Skip to comments.After 50 Years, Fire Still Burns Under Pennsylvania Town (Centralia, PA - Ghost Town)
Posted on 05/26/2012 9:18:07 AM PDT by DogByte6RER
click here to read article
Most people would be surprised just how many there are, back in the woods, nowhere near a modern road. Southern frontier era families had family graveyards, and those who haven’t died out or moved on still do, those are the three I try to help maintain, they belong to my own family.
Wandering the woods, if you come upon a patch of periwinkle, chances are there’s an old family cemetery. Many are marked with fieldstone set on end. They usually got “lost” due to the Civil War and the aftermath of it, a lot of poverty and dislocation.
Related op-ed posted to FR last year ... this has some great background into the comedy of errors that occurred by both governments and environmental activists after the fire began in 1962.
“Centralia is a metaphor showcasing government failure while exposing environmental activists’ true agenda.
Government’s inability to solve the problem has extended the crisis and escalated the costs. Their best effort is to put up a few warning signs and hope it goes away.
Silence is also deafening from the Green crowd. When confronted with a real environmental disaster their inaction is morally repugnant. Can’t let toxic fumes or scorched earth stop them from their true purpose, fundraising!”
The Best-ever Symbol of Government Incompetence?
American Thinker ^ | May 08, 2011 | Alan M Aszkler
If I remember correctly, several early attempts were made to put the fire out with no effect whatsoever. There are a lot of air passages in coal seams as well as a limitless supply of methane and other volatile gases to keep it going.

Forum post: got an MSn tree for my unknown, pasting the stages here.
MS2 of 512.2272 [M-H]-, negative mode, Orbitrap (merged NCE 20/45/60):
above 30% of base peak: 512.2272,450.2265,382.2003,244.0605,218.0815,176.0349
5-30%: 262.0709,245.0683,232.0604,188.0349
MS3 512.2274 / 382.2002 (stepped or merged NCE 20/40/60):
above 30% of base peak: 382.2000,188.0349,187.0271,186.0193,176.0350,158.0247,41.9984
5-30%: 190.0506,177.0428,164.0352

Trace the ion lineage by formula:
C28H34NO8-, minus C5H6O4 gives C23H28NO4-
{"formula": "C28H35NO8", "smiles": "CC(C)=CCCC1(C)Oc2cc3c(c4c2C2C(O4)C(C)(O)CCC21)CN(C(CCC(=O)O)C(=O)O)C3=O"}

The air is limited and if they ever hit a wide fissure that can suppply lots of air the fires will become quite large as they are now smoldering due to lack of oxygen.
Are the mine fires near Scranton and Pittston still burning? It has been a while since I have heard an update.
Our ggg grandfather who was a deacon there must be rolling in his grave out there behind the church if he knows that so many of his descendants have done backslid on him!
Since you maintain a couple of cemeteries, what's the best way to repair a marble stone that has broken? I've seen everything from cement to bathtub caulk to roofing tar . . . .
I don’t know about the Scranton and Pittston mines... I do find your last name intriguing.. Any relation to Jack?!!
I was curious if you would notice. Yes, my uncle.
If it's a really old, slender slab of marble I'd suggest either tile grout tinted to match or some variety of superglue/gorilla glue sealed with clear caulk after it dries. Caulk isn't too good long term if very much will be exposed to the elements as far as appearance, but it does keep those elements out of the crack, an important consideration if freezing is a concern.
Heavier stuff requires heavier stuff. I've seen cement. I've seen cast iron rods used sort of like dowels, an older professional repair I suspect.
So, the answer is “it depends,” lol. What you're able to work with for reliably adhering it into place, plus a sealant that sits well aesthetically, if your adhesive, cement or what have you isn't effectively sealing the repair in and of itself.
At least they have free Centralia heating there.
After replying I realized that it had never really dawned upon me, that there are a lot of ancestry groups and church committees charged with the same task,and that there would be a consensus of sorts reached over the past decade or two regarding how to go about this.
Here’s a very thorough PDF off of Ancestry.com:
I was pretty close with my ad hoc advice, but they’re recommending a very specific “knife grade” epoxy, it hardens and fills in the damage, especially good for mower damaged corners and such.
Be very careful with Roundup around marble, too. It eats it over time.
I heard the fire was started by local townspeople, probably kids, who used to dump their trash in a pit.
Thanks DogByte6RER. Geothermal energy ping. ;’)
Polished hardwood floors, in my opinion, are much “warmer” than wall to wall carpeting. You may vacuum the rugs regularly but after a while, you just don’t know what gets lodged in those carpet fibers. At least with a hardwood floor, you can scrub it clean and is shines!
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